Urban Folk tales some of them are Ghost stories ?

As usual I was browsing thru the newspaper and this time it happened to be the Times of india, a very page 3 kinda newspaper. Thats what i feel about it. But today I incidentally found some nice urban folk lore if I can call it that way. It makes a good reading and a work to continue on the topic. It feels great even if some of us scrap such beliefs as superstitions, blind beliefs or even illiterate dumb stories / irrational.

But Iam helpless thats what is my work to document such i dont wanna call them legends but well can just call them Folk tales. You have them everywhere look around and u find a host of them. And today it happens to be Friday the 13th any bells ringing. All the best and if you have any of them hope u too write down on ur blog or in my comments any way thats comfortable to you.

Courtesy:: TIMES OF INDIA 13th Friday (heeee hhheehheee )


It’s Friday the 13th – the day of the devil. We take you around the most haunted places in the city, for a brush with the demons and their secrets

MONA RAMAVAT Times News Network

THEY say greater the number of years that a place has been, the more are the spirits that haunt it. So if that were something to go by, Hyderabad sure has many ghost stories to tell. While the souls of various Qutub Shah rulers are rumoured to still roam in the Golconda Fort, many have claimed hearing strange sounds from the ancient palaces at night. Some have even seen shadows of the courtesan-turnedqueen, Taramati, dancing. People still talk about the mischievous ghost who overturned picture frames and upset the utensils in one house in Kabootarkhana. They say, you shouldn’t go to Gandipet after midnight unless you want to meet the spirits of those who drowned there over the years. However, real estate in some places – like the ‘sweet’ ghost’s house in Gauliguda – has driven the fear away. It is said that till recently there was a house haunted by a ghost who would stop bothering people only if it was offered a kilo of jalebis everyday! The house was broken down and reconstructed and the rumours died with it. But to look for stories that are still alive, we went around to houses not only in the old city, but even the plush localities of Banjara Hills; old buildings from Ameerpet to Sainikpuri, and the supposedly haunted tamarind trees of Chintal basti to eerie places at Amberpet. Here are the five most ‘haunted’ spots in town.
Mystery trap
On the main road just off the Khairtabad flyover, the old dilapidated Tarapuri building that was once a science college, goes unnoticed. But people staying around the place say anybody who enters it, “doesn’t come back alive”. “When the college was closed down years ago, the dead bodies used in the Biology labs were not discarded,” says Mohammad Hafeez, who lives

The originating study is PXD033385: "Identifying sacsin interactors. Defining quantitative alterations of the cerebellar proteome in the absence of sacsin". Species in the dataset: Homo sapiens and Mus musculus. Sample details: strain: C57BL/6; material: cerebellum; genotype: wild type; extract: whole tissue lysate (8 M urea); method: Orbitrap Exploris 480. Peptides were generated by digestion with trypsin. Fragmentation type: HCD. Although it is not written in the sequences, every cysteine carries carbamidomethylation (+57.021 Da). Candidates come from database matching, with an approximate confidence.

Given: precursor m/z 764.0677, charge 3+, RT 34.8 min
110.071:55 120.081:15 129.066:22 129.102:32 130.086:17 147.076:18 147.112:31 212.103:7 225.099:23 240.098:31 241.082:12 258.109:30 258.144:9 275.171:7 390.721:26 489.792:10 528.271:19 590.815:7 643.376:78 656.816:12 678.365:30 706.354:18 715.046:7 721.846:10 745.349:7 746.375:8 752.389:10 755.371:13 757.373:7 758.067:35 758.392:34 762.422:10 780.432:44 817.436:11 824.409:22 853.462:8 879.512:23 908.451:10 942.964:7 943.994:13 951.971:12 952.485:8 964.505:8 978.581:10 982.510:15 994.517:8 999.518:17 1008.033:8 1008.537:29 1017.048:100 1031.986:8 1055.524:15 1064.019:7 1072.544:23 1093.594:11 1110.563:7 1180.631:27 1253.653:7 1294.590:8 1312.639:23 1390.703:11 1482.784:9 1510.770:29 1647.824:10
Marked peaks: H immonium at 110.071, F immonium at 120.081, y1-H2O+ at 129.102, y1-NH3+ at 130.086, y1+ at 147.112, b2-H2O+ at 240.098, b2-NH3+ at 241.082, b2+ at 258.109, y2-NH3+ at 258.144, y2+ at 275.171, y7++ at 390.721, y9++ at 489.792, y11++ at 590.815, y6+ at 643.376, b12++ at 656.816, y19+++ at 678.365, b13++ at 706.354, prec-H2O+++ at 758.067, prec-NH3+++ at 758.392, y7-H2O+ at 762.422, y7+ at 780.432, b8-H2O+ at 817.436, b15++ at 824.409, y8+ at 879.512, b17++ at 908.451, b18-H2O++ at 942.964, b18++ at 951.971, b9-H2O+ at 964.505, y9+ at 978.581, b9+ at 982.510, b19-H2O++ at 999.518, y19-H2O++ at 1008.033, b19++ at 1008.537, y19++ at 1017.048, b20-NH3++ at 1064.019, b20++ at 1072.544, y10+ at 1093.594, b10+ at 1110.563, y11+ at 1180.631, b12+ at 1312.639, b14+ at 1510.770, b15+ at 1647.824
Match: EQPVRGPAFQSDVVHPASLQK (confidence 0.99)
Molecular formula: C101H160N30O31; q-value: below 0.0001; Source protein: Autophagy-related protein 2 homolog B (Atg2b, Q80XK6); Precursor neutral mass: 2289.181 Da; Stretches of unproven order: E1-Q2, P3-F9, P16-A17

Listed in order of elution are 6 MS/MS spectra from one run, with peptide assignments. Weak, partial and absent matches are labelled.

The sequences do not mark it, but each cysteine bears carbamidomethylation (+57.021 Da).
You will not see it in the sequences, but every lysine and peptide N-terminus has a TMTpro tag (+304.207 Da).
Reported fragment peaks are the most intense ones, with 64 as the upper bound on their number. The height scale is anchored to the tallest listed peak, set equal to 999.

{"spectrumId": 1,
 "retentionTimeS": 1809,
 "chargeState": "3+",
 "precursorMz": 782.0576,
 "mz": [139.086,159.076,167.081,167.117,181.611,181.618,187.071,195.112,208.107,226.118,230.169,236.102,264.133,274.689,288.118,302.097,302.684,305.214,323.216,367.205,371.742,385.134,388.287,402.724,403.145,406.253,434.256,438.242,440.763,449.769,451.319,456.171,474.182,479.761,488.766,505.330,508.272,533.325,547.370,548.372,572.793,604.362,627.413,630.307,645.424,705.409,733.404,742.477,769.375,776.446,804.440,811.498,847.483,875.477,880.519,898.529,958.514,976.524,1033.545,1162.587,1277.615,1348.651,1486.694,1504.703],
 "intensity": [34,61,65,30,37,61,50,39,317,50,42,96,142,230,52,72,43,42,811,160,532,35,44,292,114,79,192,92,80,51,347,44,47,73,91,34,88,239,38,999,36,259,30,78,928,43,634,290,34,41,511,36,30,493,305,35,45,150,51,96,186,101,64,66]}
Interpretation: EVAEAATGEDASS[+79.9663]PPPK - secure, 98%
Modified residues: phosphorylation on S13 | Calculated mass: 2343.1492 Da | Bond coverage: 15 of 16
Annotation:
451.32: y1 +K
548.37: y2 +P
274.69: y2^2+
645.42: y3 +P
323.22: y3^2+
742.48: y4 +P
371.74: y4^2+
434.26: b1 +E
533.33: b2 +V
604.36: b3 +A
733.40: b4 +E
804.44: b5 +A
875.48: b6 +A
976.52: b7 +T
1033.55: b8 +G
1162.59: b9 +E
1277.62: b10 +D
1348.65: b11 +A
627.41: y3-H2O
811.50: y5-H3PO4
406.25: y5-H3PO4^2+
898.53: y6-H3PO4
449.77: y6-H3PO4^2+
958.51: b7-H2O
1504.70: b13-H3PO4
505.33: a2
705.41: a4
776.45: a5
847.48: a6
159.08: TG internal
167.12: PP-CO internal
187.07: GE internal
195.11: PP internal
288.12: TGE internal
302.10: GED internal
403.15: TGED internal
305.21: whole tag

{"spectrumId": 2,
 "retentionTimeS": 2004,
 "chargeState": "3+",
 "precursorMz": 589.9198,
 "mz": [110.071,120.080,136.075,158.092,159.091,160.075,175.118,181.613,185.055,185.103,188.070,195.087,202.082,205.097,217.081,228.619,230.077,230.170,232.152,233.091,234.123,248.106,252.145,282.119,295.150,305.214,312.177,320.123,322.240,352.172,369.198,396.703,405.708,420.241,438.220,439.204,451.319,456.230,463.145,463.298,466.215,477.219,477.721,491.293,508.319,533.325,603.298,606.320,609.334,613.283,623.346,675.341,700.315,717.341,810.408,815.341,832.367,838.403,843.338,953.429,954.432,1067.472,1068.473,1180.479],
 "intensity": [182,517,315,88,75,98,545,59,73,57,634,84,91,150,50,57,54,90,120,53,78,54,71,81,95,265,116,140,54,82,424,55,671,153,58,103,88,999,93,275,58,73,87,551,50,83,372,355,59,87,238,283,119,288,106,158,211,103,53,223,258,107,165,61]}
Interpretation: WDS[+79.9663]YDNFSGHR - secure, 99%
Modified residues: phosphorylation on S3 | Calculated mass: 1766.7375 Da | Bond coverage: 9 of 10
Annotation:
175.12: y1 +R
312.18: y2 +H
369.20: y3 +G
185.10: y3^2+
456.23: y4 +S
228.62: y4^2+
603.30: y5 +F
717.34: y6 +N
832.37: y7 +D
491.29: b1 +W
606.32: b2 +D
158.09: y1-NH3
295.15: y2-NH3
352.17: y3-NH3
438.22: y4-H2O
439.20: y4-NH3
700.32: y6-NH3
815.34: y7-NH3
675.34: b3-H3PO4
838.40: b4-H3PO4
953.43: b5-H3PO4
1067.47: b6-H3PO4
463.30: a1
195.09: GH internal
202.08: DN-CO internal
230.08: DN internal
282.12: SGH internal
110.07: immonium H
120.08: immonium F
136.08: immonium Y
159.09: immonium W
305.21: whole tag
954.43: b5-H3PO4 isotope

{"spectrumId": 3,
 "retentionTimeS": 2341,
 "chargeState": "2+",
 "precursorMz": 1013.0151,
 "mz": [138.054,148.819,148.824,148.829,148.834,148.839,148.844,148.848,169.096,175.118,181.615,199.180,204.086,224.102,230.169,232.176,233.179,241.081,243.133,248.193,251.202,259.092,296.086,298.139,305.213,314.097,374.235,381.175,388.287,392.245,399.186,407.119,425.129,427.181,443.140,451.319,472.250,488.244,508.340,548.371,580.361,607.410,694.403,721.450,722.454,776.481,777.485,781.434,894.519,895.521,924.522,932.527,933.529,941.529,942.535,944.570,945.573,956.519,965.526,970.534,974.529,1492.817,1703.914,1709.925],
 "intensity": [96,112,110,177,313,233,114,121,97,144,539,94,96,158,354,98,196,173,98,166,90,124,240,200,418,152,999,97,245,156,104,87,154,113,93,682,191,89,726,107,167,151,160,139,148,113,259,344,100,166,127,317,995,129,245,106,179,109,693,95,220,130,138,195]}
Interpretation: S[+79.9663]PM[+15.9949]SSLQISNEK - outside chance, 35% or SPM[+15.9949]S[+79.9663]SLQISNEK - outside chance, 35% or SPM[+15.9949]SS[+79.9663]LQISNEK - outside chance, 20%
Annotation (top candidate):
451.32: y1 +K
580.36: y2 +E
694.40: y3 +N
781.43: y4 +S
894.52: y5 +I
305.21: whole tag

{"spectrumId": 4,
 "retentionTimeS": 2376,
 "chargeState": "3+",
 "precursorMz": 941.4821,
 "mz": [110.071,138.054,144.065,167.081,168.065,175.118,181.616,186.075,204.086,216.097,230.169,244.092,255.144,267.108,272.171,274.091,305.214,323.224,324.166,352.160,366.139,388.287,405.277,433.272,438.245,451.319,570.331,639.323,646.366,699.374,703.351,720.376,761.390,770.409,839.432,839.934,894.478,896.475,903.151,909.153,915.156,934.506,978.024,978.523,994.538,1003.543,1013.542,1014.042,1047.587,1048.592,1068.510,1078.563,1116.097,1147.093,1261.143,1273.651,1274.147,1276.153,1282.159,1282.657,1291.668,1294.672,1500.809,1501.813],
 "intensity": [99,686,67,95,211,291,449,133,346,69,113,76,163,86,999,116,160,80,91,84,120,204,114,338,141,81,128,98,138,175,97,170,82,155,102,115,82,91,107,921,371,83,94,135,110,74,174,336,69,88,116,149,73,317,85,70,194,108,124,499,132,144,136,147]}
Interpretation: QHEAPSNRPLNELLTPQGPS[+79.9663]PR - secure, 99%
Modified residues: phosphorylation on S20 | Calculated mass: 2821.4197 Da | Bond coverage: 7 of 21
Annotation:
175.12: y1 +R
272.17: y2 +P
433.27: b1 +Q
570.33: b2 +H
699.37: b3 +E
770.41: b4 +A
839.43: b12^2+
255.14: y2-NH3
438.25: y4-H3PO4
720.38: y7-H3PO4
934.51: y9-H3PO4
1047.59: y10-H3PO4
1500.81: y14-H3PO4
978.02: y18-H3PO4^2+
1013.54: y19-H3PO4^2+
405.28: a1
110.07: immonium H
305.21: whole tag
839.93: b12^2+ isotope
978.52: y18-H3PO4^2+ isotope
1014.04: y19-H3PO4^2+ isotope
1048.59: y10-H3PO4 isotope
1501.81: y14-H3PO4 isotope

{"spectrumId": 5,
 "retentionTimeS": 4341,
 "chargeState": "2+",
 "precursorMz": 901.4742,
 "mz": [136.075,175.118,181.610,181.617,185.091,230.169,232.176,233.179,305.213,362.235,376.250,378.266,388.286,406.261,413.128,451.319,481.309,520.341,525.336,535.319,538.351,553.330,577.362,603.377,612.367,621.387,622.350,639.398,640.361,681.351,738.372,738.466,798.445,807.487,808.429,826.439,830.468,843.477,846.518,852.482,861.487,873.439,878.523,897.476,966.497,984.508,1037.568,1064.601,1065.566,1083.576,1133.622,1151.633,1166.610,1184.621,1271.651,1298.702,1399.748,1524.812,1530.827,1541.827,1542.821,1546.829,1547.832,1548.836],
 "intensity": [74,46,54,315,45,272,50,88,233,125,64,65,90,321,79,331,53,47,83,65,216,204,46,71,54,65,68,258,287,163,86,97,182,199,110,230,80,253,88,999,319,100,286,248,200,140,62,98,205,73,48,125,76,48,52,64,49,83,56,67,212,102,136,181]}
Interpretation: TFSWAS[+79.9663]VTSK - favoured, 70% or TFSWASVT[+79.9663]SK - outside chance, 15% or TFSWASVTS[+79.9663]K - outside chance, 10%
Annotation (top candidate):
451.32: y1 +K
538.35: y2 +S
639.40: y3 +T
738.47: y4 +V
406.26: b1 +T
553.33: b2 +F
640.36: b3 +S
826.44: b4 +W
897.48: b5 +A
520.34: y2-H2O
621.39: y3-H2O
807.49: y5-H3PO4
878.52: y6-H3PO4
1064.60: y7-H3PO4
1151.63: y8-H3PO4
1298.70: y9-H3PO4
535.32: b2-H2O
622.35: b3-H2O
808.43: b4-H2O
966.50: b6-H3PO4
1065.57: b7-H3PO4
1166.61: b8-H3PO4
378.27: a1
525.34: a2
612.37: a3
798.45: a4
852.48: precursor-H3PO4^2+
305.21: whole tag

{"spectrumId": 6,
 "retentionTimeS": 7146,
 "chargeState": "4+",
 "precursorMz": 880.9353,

close by and used to work as a security guard in the college. “If you happen to pass by the place after dark, you can see skeletons walking, and sparks,” says Hafeez. Continues another resident, Adil, “When the property was taken over by the government, a guard was stationed for night duty, and he was found dead the very next day.” He adds, “We prefer believing that he died out of fear.”
Headless haunt
A few lanes away in Erramanzil colony is another haunted building, which, if 83 year old Rukhaiyya Bi, is to be believed, “was built by a young man who was killed on his wedding night

and he was so attached to the house that his ghost hasn’t left it.” The story goes that this man had borrowed money from some people and built his dream house. Since he couldn’t repay the debt in time, they beheaded him, cremated the head and buried the body. Since then – which is about 50 years ago – a headless apparition roams in this house. “Although it doesn’t bother anybody, it doesn’t let anyone go past the front door. I knew him since he was a child and I saw him headless,” she says and walks away with a strange smile baring pan-stained teeth.
Bhoot bangla
This one’s actually called Bhoot
bangla and is a well-known landmark on Road no 10 in Banjara Hills? It was the home of one of the Nawabs. Shares Naresh Kumar who has a tyre repair shed opposite the house, “We haven’t experienced anything firsthand, but my father says, this house is mysterious. There have been many intriguing accidents just outside it. Bicycles on would come to a screeching stop when they’d come in front of it.” Although a part of the house is reconstructed into a modern one, the remains of the old structure still manage to spook.
Hooter’s call
This one’s in Umanagar, Begumpet, and residents in the colony say that
they hear “strange howls and hooting in the night”. Apparently, three women in this house died under very mysterious circumstances and their bodies were not discovered till three months after their death.
All’s well…
In our quest to look for ghosts, how could we have missed the most obvious places – the cemeteries. But surprisingly, when we went around the graveyards of Trimulgherry, nobody living close to them talked of any strange incidents. The caretaker of the cemetery, H Joy was also of the same view. After a long time spent with him, he reluctantly admitted
that there was a century old well deep within the cemetery that “people say is mysterious.” As we walked the distance, amidst the shoulder high overgrown weeds, Joy narrated, “You will see that it is dirty but whoever draws from it, the water is very clear, with a white tinge to it.” By the time we reached the well, it was already dark. Joy told us that it was not a good idea to stay after sunset and so we hurried back. The only sounds this time being the crackling twigs and our own hard breathing. As we walked out of the cemetery, we perhaps looked like we’d seen a ghost. And probably we did see see one, unknowingly!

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